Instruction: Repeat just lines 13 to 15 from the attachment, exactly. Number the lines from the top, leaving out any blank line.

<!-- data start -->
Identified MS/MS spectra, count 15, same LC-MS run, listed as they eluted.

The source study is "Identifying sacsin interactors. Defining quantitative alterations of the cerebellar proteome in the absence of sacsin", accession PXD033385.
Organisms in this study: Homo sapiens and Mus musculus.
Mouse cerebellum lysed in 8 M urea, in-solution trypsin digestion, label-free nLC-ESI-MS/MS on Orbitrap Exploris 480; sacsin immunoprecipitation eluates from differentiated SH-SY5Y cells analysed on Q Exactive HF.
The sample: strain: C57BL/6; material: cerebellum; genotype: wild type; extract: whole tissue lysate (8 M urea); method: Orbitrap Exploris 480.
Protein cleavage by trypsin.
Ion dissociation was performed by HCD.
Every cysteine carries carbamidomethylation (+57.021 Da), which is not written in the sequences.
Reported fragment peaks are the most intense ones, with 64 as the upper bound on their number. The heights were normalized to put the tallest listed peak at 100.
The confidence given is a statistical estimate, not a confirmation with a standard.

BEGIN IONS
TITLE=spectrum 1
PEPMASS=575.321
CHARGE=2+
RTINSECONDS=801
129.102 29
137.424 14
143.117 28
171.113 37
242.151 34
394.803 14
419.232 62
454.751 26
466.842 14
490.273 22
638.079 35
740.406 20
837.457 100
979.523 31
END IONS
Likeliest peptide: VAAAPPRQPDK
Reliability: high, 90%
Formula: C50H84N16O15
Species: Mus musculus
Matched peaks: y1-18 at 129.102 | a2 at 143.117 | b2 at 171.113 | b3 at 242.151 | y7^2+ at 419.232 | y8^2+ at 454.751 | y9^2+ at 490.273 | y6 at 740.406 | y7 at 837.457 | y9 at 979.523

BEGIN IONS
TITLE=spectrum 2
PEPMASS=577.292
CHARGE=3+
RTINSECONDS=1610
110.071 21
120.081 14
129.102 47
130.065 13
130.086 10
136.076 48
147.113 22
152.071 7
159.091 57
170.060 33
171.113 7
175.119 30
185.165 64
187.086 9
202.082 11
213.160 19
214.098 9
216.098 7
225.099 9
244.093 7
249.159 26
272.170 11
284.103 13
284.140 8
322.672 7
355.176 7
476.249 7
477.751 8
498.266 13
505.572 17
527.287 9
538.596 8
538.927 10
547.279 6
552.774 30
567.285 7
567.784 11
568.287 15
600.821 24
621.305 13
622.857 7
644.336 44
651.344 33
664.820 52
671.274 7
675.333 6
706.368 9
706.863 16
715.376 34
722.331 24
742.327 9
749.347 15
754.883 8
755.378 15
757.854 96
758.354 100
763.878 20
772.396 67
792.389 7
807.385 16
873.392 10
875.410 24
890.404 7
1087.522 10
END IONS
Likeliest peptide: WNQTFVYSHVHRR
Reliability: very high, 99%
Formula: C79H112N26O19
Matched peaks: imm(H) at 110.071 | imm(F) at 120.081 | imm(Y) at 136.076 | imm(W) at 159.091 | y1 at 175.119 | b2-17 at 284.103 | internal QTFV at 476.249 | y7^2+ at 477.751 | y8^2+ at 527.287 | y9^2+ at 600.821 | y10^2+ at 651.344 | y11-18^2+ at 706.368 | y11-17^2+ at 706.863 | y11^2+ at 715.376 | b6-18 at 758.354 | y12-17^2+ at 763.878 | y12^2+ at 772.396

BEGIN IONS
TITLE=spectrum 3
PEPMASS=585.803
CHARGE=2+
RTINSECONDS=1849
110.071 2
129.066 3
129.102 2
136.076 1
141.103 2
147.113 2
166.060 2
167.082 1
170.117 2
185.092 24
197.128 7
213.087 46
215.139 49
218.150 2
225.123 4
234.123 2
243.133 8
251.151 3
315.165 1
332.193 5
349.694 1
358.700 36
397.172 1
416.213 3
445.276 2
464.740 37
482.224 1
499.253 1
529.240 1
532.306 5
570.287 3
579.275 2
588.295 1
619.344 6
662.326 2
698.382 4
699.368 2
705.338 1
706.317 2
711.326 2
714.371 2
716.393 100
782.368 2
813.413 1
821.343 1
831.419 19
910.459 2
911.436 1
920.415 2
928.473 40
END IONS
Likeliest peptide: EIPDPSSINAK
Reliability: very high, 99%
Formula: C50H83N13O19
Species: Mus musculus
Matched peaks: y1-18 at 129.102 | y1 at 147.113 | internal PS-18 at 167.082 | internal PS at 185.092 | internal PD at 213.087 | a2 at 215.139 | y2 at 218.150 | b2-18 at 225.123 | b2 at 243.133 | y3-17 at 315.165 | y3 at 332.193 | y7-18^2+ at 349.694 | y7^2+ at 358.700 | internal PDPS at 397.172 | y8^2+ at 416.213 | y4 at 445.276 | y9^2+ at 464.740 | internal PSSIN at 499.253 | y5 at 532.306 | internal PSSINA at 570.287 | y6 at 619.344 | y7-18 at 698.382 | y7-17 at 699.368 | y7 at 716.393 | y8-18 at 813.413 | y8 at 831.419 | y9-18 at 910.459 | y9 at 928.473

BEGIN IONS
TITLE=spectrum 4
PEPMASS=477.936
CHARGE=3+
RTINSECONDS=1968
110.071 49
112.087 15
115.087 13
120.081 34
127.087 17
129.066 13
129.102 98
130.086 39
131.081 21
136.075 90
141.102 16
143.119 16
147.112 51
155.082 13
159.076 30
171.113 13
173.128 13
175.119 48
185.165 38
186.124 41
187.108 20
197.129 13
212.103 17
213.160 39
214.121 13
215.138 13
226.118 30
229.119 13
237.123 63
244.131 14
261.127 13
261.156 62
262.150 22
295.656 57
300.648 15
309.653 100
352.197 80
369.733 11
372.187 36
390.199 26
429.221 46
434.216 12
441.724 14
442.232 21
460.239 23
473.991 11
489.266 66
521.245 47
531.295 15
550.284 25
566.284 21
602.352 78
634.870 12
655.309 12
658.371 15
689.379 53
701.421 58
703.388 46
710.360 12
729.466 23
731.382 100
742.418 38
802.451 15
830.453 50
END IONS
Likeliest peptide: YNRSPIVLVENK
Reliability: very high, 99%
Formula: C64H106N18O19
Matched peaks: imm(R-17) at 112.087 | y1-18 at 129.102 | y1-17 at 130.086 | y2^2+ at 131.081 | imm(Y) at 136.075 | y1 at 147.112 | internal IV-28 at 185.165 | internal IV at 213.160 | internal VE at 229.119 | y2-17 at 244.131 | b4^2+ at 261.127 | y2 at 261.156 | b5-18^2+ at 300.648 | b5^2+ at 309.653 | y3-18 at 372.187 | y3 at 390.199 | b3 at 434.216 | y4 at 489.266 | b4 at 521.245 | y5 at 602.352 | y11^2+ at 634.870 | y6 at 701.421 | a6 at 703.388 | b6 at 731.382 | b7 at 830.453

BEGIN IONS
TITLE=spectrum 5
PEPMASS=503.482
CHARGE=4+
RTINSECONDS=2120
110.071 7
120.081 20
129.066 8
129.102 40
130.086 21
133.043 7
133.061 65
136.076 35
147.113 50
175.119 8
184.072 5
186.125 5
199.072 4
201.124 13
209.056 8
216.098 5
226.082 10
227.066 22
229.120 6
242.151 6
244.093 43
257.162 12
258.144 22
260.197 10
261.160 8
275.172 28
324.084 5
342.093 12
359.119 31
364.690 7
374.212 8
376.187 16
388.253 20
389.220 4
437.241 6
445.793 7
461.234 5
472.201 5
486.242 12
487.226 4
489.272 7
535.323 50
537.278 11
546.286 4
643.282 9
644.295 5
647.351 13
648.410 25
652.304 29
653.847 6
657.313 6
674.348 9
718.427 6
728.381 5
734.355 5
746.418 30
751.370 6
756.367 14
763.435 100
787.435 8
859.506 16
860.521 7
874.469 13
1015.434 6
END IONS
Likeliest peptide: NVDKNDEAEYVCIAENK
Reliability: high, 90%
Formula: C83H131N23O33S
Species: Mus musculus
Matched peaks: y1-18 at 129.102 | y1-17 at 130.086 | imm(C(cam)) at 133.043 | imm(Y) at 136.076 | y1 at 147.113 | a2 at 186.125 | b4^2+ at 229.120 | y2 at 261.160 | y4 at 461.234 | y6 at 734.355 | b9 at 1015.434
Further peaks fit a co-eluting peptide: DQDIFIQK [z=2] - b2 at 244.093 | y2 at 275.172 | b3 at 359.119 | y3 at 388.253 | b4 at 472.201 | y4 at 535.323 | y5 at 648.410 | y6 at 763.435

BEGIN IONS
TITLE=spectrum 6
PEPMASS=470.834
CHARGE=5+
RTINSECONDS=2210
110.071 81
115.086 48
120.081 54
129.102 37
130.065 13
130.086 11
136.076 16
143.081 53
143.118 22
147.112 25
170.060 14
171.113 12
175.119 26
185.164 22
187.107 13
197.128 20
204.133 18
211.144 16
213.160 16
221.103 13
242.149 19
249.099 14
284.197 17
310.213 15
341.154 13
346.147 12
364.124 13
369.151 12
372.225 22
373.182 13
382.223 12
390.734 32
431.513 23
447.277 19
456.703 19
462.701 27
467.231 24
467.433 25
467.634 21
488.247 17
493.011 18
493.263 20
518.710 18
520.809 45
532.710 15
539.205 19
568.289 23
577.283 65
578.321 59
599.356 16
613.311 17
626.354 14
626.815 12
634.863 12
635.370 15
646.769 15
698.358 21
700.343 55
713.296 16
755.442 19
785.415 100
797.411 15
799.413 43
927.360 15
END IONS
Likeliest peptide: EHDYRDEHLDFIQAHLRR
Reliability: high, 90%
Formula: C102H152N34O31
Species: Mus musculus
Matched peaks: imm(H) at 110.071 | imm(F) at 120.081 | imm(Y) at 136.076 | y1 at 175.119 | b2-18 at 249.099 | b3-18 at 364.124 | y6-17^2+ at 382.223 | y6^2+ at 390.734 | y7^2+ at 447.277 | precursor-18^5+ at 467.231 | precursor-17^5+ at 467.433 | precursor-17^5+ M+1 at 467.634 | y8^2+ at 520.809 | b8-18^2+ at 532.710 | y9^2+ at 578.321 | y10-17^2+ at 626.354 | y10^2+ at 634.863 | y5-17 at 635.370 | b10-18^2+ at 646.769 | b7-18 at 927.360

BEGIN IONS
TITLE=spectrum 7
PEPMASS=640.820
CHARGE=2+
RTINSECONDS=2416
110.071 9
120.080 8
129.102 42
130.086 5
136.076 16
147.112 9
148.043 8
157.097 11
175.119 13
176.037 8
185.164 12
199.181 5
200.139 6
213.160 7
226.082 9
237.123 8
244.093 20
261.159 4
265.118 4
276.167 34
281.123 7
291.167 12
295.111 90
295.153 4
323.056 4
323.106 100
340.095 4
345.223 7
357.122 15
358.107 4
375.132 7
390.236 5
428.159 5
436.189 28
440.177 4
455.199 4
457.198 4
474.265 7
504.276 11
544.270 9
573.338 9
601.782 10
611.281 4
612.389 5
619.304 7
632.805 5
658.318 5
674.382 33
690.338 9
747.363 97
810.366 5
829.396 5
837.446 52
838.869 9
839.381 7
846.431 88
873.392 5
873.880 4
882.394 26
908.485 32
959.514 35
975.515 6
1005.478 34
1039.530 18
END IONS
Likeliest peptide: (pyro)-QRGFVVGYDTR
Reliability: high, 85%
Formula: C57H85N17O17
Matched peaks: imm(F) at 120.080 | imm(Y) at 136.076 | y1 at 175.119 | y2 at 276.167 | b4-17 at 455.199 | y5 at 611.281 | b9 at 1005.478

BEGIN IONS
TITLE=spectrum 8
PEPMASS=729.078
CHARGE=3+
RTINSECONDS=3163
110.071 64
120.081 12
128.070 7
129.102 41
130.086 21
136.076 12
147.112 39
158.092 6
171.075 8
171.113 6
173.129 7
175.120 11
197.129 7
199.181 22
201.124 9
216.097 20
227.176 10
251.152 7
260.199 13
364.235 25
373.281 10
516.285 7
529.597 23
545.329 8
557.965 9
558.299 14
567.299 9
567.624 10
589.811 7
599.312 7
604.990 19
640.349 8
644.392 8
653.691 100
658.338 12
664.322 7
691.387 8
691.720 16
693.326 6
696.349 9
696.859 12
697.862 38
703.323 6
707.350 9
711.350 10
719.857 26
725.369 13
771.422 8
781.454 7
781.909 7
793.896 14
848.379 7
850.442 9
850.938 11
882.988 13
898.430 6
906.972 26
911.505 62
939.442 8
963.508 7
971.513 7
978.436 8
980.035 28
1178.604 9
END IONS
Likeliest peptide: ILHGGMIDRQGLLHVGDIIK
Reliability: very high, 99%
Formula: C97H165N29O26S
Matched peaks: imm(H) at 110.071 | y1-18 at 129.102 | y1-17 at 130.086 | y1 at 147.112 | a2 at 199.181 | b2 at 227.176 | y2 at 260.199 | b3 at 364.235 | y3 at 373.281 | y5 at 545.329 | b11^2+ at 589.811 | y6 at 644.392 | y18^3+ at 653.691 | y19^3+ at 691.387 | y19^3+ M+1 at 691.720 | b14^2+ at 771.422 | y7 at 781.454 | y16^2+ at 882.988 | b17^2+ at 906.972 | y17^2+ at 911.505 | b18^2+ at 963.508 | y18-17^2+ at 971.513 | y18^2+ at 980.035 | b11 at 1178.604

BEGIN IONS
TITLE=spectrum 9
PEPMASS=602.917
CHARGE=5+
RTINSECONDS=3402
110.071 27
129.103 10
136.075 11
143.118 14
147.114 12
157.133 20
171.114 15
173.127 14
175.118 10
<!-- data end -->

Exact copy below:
PEPMASS=575.321
CHARGE=2+
RTINSECONDS=801